Whether it’s for personal or professional reasons, financial confidence and security are essential. There are often fundamental questions that require a few tedious calculations to develop a good understanding of what the current state of one’s financials are, and what they will turn into. Things like interest rates, premiums, and compounding cash flows will all alter the way one lives their life. These calculations, while not necessarily complicated, can get a little confusing at times. Fortunately, I recently came across a great financial module, Pyfinmod, which can quickly expedite some of these calculations. …


An interactive look at top performers before the playoffs

Photo by Anders Krøgh Jørgensen on Unsplash

As I mentioned in a previous post, I decided to take advantage of the time off during quarantine to learn new methods and applications for the manipulation and presentation of all types of data. Fortunately for me, Tableau was generous enough to make their entire e-learning platform free for a limited time so I decided to take full advantage and complete the Tableau Data Analyst course using Tableau Public (the professional service is just way too expensive for casual at-home use). Tableau is truly an incredibly powerful and customizable experience for exploring and crafting meaningful data insights.

The large majority…


Getting Familiar with Python’s Key Components

Before one can hop into the ambiguous world of data wrangling, manipulation, and modeling in Python, one must first become extremely comfortable working with the most basic elements of Python. Understanding how data is stored and operated on within the Python environment will determine the functionality, speed, and effectiveness of your code. One of the cornerstone elements of a strong Python foundation is the use of dictionaries. Python dictionaries exist in key-value pairs, meaning that data objects are specified by their key, and their values are then associated with that key. Let’s take a look at what that means:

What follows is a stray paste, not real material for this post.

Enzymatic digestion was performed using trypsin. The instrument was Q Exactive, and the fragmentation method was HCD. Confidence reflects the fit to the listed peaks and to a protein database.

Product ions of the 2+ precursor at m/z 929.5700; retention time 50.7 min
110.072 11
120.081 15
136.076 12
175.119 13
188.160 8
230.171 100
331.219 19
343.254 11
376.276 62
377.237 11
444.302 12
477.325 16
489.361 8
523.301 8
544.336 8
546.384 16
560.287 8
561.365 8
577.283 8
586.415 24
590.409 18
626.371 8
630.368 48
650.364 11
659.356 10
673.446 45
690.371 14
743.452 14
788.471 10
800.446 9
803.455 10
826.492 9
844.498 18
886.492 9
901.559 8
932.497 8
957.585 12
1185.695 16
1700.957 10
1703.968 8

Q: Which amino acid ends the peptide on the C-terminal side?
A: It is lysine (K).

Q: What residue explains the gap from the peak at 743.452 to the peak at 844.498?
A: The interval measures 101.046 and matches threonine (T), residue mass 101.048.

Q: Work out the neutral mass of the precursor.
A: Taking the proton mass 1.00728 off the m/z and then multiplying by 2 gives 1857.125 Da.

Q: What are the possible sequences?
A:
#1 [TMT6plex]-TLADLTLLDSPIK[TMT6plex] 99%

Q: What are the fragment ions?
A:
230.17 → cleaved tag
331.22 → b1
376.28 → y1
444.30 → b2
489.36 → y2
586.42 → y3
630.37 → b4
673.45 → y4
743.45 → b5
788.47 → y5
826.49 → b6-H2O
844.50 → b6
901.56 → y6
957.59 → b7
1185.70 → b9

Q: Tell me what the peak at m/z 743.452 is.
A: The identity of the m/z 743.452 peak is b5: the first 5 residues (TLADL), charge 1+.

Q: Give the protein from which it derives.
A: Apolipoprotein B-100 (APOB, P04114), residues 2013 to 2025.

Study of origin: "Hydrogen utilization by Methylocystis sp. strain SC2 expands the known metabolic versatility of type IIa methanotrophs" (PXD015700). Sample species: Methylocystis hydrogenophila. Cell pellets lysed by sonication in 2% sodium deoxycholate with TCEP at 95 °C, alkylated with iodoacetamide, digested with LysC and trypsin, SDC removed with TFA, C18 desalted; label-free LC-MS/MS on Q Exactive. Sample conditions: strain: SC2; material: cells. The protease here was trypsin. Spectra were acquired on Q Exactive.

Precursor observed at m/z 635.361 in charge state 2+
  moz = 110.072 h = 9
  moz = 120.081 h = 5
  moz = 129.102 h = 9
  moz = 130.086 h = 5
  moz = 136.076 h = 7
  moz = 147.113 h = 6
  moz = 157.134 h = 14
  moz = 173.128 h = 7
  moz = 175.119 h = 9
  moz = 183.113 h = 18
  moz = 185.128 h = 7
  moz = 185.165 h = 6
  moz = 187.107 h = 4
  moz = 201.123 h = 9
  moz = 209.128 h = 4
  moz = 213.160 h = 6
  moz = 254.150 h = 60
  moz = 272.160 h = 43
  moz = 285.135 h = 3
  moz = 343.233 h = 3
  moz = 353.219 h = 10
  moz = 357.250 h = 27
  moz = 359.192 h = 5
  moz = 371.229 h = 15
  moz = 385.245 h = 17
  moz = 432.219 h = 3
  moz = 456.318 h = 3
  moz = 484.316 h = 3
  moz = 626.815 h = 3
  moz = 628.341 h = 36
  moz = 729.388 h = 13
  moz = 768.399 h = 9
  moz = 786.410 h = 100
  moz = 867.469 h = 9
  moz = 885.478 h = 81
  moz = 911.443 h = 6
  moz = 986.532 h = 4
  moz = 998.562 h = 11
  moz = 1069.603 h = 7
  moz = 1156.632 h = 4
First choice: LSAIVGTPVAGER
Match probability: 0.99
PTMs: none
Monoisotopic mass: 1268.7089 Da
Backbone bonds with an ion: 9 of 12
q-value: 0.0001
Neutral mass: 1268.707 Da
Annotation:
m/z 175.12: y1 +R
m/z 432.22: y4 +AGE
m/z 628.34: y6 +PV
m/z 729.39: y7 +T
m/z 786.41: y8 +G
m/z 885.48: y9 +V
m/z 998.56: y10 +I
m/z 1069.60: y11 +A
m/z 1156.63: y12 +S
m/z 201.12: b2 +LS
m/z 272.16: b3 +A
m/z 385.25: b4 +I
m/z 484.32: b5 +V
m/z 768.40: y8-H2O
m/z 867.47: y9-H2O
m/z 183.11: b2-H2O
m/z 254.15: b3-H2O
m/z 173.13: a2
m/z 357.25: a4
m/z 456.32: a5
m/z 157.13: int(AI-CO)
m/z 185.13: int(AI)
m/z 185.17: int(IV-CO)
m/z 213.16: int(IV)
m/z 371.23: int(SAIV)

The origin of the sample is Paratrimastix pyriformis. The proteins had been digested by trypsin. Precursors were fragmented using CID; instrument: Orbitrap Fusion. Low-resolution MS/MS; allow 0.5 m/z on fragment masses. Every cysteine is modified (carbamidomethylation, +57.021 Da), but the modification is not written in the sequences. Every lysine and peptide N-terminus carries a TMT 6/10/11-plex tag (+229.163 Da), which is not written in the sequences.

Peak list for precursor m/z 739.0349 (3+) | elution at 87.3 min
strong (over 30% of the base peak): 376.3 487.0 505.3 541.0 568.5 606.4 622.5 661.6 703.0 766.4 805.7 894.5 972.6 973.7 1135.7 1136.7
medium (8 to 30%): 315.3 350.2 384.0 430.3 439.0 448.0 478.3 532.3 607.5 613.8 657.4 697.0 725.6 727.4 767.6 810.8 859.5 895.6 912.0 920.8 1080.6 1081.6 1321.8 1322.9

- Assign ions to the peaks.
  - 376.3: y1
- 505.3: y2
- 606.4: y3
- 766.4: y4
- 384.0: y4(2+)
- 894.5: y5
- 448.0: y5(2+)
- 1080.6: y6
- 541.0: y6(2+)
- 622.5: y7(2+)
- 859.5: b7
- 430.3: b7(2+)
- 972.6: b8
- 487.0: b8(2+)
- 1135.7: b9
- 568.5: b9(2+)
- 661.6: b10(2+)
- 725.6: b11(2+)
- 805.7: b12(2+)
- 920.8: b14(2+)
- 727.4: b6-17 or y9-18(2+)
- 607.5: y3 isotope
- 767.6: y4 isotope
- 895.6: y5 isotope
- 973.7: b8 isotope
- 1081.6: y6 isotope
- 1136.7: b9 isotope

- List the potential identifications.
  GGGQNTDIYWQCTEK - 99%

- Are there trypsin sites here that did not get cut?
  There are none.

andrew…


Using Python to Create a Moving Average Trading Strategy

As someone who comes from an economics background, I can’t help but think of the world through a financial lens. When I decided to transition towards technical analysis I still wanted to incorporate my financial domain knowledge in to the technical components. Technical Analysis in trading is a very hot area for many in my position, so I wanted to build a quantitative trading strategy with backtesting to combine the two areas. The full repository for this project can be found here.

Photo by Jason Briscoe on Unsplash
  • *Disclaimer: This blog and trading strategy are for educational purposes and I do not recommend usage for professional…

Andrew Cole

Using Data Science to drive curiosity.